Leapfrog gathers and reports information on hospital quality and patient safety. Make more informed decisions about where to receive hospital care by searching for hospitals in your area.  
  • UCompareHealthCare
    Browse quality and safety measures, check services provided, procedure volume, and more. Compare multiple hospitals on a variety of measures with the comparison report option.  
  • Hospitals Worldwide
    Search through a database of worldwide hospitals to find contact details and websites.
  • The Solucent 100 Top Hospitals Report
    This national study identifies superior hospitals in 5 key areas. See how hospitals ranked in your state, purchase reports, and more.
    A Patient's Guide to Best Hospitals -
    Picking the right hospital is a daunting task. U.S. News makes it less painful.

Search for information on any hospital in the United States. This is a national, nonprofit organization that "accredits" hospitals to make sure they fully comply with all of the group's quality standards. Quality Check® is the most comprehensive listing of health care organizations available today. Joint Commission accreditation/certification is recognized nationwide as a symbol of quality and safety that reflects an organization’s commitment to meeting certain performance standards.

What does accreditation and certification mean to me, the health care consumer? As a health care consumer wouldn’t you want to know if your health care provider is going above and beyond to ensure the safety and quality of your care?  When a health care organization voluntarily seeks accreditation or certification, it demonstrates a strong commitment to giving safe, high quality health care and to continually work to improve that care.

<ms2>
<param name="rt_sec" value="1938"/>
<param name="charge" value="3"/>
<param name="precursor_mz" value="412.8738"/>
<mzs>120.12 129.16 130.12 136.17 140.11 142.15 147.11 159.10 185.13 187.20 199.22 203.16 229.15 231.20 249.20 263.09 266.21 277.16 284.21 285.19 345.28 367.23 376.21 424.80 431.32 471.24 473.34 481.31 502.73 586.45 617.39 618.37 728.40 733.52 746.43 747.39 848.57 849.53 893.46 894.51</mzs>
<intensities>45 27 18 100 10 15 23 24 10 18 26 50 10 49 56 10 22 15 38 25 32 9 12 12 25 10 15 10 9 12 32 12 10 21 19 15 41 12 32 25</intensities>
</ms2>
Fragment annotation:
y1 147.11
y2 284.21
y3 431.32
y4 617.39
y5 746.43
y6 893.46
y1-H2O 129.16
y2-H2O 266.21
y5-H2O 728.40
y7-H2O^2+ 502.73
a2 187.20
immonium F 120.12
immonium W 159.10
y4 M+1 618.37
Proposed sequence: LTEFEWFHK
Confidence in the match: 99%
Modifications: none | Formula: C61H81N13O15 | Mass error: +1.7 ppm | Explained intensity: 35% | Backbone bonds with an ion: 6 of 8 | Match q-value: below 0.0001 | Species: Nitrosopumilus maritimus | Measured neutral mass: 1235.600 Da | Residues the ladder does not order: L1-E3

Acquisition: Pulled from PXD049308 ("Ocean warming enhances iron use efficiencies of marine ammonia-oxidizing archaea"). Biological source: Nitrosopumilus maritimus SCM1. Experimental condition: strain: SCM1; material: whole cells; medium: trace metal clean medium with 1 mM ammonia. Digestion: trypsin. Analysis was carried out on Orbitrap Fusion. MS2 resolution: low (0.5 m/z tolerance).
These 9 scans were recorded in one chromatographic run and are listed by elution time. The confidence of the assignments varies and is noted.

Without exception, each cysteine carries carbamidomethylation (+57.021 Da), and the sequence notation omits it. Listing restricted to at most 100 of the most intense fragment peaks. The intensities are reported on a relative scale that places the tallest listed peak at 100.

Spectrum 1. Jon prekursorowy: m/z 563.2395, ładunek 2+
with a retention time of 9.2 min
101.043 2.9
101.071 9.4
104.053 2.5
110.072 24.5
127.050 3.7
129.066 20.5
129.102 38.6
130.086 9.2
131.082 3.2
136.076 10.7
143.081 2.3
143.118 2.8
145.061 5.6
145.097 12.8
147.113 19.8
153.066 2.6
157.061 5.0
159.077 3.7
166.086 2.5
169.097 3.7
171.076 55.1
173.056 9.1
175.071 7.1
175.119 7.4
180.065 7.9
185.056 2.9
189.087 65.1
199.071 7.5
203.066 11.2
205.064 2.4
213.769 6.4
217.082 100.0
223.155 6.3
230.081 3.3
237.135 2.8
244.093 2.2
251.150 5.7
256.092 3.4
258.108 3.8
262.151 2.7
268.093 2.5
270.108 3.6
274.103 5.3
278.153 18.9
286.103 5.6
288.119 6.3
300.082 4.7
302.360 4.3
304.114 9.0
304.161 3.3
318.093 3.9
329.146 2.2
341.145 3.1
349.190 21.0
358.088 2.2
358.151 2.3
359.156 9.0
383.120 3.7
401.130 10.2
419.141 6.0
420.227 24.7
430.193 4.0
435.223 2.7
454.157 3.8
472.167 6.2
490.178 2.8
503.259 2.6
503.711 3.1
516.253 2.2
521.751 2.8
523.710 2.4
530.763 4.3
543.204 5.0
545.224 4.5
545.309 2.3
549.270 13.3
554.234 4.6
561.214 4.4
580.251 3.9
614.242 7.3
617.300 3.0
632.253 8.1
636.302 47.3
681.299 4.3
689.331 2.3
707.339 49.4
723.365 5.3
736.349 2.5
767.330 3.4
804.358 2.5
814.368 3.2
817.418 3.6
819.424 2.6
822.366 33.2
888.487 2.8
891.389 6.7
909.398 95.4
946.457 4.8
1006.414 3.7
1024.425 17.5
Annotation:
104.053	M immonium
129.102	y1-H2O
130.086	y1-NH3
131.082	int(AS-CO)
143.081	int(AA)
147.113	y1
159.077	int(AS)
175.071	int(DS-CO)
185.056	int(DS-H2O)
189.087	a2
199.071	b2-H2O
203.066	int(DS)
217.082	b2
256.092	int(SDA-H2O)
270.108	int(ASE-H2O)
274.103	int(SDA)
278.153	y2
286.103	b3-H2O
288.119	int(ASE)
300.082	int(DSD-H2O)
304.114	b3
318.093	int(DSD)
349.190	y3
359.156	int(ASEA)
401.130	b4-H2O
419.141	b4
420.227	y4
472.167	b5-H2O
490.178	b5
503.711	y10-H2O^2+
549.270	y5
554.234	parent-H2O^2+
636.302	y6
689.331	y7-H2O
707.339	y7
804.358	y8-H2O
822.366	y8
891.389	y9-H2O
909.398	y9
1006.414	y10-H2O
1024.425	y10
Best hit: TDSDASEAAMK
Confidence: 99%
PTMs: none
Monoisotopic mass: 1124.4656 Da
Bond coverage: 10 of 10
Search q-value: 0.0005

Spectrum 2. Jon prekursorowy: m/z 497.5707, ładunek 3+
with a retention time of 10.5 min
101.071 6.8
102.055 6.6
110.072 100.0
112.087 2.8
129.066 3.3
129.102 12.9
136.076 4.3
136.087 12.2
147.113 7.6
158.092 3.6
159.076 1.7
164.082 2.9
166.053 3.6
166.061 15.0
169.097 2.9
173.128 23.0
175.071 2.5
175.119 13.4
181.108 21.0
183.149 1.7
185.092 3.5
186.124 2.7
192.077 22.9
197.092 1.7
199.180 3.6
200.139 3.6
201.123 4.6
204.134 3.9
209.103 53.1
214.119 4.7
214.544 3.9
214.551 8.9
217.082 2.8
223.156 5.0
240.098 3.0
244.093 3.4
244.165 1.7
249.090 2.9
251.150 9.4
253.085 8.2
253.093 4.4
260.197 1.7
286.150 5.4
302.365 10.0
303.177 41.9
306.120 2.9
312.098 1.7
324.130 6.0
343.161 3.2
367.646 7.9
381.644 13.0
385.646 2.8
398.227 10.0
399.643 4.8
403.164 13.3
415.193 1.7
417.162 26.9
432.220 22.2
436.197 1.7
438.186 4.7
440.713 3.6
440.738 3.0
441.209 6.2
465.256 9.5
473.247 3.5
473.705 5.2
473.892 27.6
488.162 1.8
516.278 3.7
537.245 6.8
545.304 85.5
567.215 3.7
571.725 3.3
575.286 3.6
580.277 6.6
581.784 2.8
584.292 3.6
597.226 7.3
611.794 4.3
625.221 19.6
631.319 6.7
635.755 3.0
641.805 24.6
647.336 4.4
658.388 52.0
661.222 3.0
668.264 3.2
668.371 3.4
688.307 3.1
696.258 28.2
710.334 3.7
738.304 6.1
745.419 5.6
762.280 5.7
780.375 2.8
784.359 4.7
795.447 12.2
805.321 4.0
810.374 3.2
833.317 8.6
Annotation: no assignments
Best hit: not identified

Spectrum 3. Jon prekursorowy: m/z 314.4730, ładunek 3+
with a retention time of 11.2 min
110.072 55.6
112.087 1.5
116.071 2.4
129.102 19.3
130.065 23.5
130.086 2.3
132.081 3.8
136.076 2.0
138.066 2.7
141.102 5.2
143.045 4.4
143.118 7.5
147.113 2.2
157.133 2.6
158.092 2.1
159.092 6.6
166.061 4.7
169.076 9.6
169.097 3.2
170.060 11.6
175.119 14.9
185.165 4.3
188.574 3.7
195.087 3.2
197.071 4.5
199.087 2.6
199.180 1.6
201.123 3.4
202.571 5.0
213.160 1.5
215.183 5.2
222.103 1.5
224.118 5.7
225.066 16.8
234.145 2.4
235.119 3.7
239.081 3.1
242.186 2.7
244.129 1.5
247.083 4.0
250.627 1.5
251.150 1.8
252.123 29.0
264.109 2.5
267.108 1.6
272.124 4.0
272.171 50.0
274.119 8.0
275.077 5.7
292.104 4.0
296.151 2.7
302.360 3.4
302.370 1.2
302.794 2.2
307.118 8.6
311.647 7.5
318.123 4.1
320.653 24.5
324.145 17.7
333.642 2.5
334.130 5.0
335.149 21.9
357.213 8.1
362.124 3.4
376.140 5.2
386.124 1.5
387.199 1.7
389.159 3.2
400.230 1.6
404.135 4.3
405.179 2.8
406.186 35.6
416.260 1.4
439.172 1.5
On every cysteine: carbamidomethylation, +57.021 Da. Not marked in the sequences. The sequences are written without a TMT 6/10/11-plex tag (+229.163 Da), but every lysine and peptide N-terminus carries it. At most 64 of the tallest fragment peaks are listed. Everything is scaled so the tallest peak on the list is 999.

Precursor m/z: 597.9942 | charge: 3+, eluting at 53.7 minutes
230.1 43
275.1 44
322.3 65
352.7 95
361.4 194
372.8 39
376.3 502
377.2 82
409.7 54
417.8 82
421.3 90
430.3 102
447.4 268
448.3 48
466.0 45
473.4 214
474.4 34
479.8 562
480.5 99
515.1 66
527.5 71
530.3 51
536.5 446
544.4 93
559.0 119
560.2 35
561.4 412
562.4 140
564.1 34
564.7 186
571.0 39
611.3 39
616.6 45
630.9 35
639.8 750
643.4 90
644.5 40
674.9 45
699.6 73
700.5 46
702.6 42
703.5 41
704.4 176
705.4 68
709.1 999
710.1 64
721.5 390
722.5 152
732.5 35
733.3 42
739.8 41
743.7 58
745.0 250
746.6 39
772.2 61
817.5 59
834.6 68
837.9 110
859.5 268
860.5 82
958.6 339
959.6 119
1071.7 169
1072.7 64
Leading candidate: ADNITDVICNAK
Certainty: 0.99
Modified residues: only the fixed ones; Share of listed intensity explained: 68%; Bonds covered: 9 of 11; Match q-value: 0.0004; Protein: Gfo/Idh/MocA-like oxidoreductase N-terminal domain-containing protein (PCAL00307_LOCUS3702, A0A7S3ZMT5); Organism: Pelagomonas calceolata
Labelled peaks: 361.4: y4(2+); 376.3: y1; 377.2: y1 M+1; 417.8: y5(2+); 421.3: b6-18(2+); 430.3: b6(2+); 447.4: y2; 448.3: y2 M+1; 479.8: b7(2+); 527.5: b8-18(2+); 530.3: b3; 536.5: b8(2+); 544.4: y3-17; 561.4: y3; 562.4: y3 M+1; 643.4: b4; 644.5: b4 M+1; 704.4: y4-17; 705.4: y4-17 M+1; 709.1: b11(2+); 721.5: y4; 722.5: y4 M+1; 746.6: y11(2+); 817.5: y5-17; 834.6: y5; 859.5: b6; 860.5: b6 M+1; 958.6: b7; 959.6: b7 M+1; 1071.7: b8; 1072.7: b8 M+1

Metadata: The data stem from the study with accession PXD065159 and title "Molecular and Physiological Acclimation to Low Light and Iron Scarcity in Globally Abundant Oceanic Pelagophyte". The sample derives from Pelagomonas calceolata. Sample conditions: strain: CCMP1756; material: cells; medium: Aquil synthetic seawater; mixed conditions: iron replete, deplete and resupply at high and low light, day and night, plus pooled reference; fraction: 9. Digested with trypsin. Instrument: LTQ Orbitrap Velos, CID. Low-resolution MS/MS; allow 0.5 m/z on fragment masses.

Only Joint Commission-accredited organizations display the Gold Seal of Approval™.  If there is no Gold Seal by an organization, it is not Joint Commission accredited.

Compare information about the quality of care and services these providers and plans offer for hospitals, nursing homes, physicians, dialysis centers and home health care.

Get helpful tips on what to look for when comparing and choosing a provider or plan.

Nursing Homes –

  • Compare nursing homes by their five-star rating, including the quality of care they provide (i.e., whether residents have gotten their flu shots, had their pain controlled, and maintained a healthy weight.)

  • Find out what special services each nursing home offers.

  • View the results of health and safety inspections.

Hospital Compare –

  • Compare hospitals based on the quality of their care (for example, do they give recommended treatments known to get the best results for certain conditions like heart attack and pneumonia.)

  • Get patient survey results to learn more about patients' experiences at each hospital.

  • Compare rates of readmission, mortality (death) rates, and more.

Home Health Compare

  • Find out what services each home health agency offers, like skilled nursing care, physical therapy, speech therapy, and home health aides.

  • Compare home health agencies based on the quality of their care (for example, how well they manage pain, treat wounds, and keep patients safe).

  • Get patient survey results to learn more about patients' experiences with each home health agency.

Dialysis Compare -

  • Find out what kinds of dialysis services each facility offers.

  • Compare each dialysis facility based on quality (for example, find out whether patients had enough waste removed from their blood during dialysis treatments, or how well their anemia was controlled).

  • Find out whether each dialysis facility offers other services such as home dialysis training or evening appointments.